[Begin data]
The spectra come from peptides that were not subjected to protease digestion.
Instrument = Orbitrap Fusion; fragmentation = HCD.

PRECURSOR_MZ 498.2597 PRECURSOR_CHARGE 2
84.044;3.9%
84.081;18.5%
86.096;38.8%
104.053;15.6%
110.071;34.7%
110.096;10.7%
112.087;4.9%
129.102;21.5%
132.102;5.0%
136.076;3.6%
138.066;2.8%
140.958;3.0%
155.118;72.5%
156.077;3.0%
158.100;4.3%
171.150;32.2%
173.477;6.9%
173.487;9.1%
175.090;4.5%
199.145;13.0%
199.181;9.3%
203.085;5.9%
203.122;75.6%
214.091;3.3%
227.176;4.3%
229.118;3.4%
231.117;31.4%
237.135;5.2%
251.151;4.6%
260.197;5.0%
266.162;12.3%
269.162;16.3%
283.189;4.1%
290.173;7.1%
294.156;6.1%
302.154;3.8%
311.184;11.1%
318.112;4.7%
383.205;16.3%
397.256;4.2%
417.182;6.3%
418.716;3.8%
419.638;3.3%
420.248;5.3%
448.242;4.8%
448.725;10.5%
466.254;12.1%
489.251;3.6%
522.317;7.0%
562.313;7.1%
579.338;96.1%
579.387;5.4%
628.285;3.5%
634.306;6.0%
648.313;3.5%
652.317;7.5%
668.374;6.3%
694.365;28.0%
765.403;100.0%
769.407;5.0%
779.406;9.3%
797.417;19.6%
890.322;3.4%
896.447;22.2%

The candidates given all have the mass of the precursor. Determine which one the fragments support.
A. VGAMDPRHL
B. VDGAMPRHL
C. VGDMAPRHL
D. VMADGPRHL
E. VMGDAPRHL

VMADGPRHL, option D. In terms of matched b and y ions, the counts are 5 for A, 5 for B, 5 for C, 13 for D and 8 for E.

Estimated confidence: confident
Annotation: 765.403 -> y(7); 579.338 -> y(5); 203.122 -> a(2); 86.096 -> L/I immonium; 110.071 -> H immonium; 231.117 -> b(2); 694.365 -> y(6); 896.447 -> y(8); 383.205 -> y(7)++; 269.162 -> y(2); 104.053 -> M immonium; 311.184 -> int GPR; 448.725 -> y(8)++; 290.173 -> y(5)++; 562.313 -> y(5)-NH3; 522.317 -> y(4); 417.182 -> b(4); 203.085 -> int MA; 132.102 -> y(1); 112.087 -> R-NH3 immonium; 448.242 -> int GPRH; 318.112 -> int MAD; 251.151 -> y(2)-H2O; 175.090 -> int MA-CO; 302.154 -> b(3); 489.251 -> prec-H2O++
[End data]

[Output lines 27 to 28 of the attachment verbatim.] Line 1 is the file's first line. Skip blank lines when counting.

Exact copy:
214.091;3.3%
227.176;4.3%